• and
    • credits a current liability
    • account (unearned revenue).

    • 2.When the company
    • earns
    • the revenue, it debits the
    • Unearned Revenue account,
    • and credits a revenue account.
  44. Current Maturities of Long-Term Debt
    • Portion of long-term debt that comes due in the current
    • year.

    No adjusting entry required.

    • Illustration: Wendy Construction issues a five-year,
    • interest-bearing $25,000 note on January 1, 2009. This note specifies that each
    • January 1, starting January 1, 2010, Wendy should pay $5,000 of the note. When
    • the company prepares financial statements on December 31, 2009,

    • 1.What amount should be
    • reported as a current liability? ___5000______

    • 2.What amount should be
    • reported as a long-term liability? __20000_____
  45. Payroll and Payroll Taxes Payable
    • Determining the payroll involves computing three
    • amounts: (1) gross earnings, (2) payroll deductions, and (3) net pay.
  46. Payroll tax expense results from three taxes that governmental agencies levy on employers.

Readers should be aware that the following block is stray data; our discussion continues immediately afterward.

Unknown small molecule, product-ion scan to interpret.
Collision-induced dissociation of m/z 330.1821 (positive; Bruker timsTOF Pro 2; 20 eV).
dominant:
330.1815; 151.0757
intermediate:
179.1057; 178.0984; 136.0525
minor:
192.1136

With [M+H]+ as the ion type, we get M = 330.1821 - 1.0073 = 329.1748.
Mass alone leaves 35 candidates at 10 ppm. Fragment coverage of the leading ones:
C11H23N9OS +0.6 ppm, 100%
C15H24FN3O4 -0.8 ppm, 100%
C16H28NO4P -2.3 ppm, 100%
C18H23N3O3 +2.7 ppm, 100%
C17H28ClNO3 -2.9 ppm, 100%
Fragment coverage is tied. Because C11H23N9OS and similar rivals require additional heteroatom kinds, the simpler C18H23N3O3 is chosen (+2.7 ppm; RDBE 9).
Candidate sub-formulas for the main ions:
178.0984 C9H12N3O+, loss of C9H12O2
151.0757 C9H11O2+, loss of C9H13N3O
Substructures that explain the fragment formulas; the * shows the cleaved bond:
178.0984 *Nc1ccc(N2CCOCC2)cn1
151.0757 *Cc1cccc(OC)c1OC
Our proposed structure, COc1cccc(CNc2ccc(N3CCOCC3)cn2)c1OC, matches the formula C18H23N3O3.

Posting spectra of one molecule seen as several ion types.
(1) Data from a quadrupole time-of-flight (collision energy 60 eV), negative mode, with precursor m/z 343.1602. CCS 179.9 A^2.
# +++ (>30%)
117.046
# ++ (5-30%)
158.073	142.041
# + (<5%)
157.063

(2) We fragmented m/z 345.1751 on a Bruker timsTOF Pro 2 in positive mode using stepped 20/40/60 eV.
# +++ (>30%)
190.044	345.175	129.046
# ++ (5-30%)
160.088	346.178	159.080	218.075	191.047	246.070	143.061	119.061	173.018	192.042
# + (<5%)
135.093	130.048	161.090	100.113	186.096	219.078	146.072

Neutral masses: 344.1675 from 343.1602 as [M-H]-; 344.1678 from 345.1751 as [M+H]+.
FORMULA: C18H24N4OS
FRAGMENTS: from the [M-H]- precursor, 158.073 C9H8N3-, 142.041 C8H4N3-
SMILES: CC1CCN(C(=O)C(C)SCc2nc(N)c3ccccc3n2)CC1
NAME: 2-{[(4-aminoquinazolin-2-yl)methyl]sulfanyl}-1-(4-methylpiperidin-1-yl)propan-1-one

• These taxes are:
    • FICA Tax

    • Federal
    • unemployment tax

    • State
    • unemployment tax
  47. Bonds
    • are a form of interest-bearing notes payable issued by corporations, universities,
    • and governmental agencies.

    Sold in small denominations (usually $1,000 or multiples of $1,000).
  48. Types of Bonds
    Secured- bonds that have specific assets of the issuer pledged as collateral.

    Unsecured- bonds issued against the general credit of borrowers.

    Convertible- bonds that can be converted into common stock at the bondholders option

    Callable- bond that are the issuing company can retire at a stated dollar amount prior to maturity.